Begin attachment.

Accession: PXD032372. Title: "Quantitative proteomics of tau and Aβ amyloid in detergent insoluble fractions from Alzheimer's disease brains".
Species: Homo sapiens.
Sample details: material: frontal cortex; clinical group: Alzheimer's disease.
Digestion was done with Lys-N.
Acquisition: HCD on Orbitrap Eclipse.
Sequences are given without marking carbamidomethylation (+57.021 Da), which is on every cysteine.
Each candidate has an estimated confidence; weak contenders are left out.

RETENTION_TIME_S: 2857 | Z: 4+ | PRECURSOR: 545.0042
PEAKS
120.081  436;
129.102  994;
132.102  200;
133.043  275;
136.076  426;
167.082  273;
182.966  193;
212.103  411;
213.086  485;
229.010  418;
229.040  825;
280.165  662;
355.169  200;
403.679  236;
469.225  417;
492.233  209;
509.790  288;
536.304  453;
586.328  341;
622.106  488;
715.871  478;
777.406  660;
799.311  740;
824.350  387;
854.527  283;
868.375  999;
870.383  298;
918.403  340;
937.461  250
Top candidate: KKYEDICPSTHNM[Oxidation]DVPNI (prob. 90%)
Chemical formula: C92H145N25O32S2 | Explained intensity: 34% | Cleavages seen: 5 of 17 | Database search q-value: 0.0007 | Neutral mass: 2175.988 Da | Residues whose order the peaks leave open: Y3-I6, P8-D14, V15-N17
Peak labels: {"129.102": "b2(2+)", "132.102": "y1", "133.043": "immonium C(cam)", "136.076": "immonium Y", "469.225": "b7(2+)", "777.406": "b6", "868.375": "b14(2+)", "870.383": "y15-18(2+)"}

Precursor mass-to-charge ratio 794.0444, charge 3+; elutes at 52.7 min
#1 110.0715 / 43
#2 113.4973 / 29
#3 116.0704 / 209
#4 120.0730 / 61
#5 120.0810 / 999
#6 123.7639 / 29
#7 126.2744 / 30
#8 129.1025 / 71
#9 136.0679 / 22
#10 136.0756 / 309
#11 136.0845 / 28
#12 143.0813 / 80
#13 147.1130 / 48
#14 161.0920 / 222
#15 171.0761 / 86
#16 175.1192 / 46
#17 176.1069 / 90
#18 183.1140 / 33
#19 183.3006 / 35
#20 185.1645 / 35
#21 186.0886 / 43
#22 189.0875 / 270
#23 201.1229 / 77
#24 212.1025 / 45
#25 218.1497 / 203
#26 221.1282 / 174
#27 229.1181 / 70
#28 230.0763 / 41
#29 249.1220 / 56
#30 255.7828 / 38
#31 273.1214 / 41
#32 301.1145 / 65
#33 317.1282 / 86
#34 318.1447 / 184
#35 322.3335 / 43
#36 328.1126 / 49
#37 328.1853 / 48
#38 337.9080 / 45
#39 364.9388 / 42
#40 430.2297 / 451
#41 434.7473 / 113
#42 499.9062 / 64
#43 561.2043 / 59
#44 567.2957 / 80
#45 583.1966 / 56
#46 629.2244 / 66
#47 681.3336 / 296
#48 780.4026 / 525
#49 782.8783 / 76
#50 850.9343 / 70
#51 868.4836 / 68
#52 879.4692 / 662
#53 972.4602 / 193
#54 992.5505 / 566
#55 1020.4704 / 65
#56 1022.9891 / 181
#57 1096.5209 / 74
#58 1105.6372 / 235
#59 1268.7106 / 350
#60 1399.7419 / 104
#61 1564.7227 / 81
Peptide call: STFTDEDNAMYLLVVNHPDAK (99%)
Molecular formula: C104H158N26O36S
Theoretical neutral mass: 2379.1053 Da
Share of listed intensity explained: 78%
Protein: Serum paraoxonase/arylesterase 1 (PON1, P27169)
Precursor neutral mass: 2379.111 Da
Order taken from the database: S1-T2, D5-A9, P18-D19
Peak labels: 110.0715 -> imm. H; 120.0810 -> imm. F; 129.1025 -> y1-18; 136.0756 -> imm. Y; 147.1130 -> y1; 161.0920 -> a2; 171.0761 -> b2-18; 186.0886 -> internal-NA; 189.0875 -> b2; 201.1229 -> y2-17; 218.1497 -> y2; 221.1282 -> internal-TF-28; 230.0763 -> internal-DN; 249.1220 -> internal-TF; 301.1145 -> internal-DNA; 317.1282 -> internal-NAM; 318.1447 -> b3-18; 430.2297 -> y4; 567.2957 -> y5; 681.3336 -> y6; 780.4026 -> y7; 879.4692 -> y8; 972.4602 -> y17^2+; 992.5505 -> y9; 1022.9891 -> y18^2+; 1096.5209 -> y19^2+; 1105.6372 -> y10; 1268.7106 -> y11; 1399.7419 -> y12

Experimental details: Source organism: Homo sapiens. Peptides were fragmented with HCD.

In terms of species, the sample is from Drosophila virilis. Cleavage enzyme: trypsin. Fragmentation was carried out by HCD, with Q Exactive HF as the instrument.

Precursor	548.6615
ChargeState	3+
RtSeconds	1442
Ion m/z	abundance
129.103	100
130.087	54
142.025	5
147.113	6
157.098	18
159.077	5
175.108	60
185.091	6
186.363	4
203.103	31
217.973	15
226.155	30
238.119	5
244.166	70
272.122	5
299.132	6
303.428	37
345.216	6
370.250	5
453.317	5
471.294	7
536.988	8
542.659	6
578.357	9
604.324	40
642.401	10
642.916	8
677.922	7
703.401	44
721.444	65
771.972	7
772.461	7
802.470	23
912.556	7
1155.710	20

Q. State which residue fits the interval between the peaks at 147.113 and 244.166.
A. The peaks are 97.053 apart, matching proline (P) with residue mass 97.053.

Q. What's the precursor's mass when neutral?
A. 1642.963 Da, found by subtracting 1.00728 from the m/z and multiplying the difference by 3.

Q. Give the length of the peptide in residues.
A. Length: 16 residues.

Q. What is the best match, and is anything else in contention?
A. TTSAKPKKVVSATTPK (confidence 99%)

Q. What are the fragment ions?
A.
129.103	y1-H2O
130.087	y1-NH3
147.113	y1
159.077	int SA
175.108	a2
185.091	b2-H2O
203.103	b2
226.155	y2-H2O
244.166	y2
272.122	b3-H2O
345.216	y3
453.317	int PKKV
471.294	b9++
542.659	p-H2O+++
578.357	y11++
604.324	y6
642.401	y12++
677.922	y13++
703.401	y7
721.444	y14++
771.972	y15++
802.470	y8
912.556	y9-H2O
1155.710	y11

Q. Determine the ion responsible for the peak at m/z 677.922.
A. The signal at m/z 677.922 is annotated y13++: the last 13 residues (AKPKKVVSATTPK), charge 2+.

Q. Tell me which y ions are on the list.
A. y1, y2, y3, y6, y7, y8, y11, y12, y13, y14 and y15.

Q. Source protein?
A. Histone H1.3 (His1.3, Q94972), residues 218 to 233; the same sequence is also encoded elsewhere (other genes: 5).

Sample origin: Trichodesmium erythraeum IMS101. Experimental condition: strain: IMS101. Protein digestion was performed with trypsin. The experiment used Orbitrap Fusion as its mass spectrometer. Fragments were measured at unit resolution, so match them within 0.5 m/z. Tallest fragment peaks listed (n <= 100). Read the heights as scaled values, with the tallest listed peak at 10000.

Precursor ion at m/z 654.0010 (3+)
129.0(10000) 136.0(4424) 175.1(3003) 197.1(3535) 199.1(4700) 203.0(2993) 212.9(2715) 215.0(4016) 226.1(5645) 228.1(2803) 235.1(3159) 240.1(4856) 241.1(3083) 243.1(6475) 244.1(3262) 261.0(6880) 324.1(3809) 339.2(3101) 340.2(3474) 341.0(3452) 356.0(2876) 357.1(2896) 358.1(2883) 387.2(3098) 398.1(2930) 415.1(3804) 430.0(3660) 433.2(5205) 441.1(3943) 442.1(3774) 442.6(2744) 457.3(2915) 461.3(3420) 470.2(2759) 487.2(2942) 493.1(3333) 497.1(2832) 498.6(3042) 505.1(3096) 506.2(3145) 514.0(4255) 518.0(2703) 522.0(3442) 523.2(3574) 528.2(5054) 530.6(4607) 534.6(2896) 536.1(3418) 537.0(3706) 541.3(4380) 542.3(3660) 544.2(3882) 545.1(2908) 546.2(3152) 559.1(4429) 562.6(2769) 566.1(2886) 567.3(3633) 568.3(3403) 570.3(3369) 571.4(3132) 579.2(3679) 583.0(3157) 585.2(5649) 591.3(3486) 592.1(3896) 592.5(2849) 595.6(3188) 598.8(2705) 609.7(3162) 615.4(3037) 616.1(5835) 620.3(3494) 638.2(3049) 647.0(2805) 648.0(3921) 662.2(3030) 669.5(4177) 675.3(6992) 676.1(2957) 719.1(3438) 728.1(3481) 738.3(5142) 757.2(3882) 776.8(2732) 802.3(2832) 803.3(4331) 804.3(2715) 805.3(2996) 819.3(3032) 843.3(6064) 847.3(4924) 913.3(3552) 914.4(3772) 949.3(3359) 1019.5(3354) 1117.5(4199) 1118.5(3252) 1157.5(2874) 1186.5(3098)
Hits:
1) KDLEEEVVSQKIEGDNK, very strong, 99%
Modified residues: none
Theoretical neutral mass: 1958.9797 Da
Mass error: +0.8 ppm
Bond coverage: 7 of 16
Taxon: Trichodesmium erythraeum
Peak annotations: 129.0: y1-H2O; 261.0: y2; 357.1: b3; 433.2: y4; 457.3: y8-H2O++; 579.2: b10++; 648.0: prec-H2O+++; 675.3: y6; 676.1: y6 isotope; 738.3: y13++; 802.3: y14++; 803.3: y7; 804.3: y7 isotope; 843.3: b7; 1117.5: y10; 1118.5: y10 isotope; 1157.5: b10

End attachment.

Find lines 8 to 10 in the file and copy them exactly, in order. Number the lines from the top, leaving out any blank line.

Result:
RETENTION_TIME_S: 2857 | Z: 4+ | PRECURSOR: 545.0042
PEAKS
120.081  436;